If you're looking for a focal point in the town then it will be the famous Tuesday Market Place , in particular in recent times since Corn Exchange has been transformed into a substantial entertainment centre. A lot of the structures here are Victorian or even earlier. These buildings include the spectacular Duke's Head Hotel, constructed in 1683, and a grade II listed building since 1951, the Corn Exchange (1854) and the Globe Hotel (first erected in 1650).

King's Lynn Story - Perhaps in the beginning a Celtic settlement, and clearly eventually an Saxon settlement it was shown simply as Lun in the Domesday Book of 1086, and owned by Bishop Almer of Elmham. The town was to be known as King's Lynn during the sixteenth century, and had at first been named Bishop's Lynn (and simply Lynn prior to that), the Bishop's element of the name was administered as it was once governed by a Bishop, who set up a Benedictine priory there in the late 11th C, and it was that Bishop who initially allowed the town the right to hold a street market in 1101. It was likewise at around this period that the first Church of St Margaret was erected.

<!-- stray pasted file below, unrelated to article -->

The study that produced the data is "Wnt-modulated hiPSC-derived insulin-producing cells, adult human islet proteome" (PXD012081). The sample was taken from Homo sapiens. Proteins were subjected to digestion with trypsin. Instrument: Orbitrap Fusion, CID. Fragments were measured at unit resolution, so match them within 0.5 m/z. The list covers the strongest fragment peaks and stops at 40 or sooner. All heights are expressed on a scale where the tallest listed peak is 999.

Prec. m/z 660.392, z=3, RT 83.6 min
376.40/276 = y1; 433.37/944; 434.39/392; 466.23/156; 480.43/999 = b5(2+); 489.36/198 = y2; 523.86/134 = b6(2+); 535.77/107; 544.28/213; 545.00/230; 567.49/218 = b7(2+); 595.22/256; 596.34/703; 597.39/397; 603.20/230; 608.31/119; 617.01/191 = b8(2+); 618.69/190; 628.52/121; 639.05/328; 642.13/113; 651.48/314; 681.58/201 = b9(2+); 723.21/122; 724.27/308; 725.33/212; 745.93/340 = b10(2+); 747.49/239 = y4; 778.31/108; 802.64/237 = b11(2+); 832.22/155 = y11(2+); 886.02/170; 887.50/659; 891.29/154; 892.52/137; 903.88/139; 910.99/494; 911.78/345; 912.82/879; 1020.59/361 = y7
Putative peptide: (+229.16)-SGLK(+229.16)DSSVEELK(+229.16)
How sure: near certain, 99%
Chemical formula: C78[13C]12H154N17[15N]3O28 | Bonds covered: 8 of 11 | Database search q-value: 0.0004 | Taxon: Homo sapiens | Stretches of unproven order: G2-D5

Bishop's Lynn slowly and gradually evolved into a significant trading centre and port, with merchandise like salt, grain and wool being exported via the port. By the arrival of the fourteenth century, Bishop's Lynn was among the primary ports in the British Isles and much business was done with the Hanseatic League (Baltic and Germanic traders), with the Hanseatic Warehouse being erected for them in the late 15th century.

The town of Bishop's Lynn struggled with two substantial catastrophes in the 14th C, the first in the form of a serious fire which demolished a great deal of the town, and the second by way of the Black Death, a plague which claimed the lives of about fifty percent of the population of the town during the period 1348 and 1349. In 1537, in the rule of Henry VIII, the town was taken over by the monarch rather than the bishop and it was hereafter referred to as King's Lynn, one year later the King also closed the Benedictine Priory during his Dissolution of the Monasteries (1536-1541).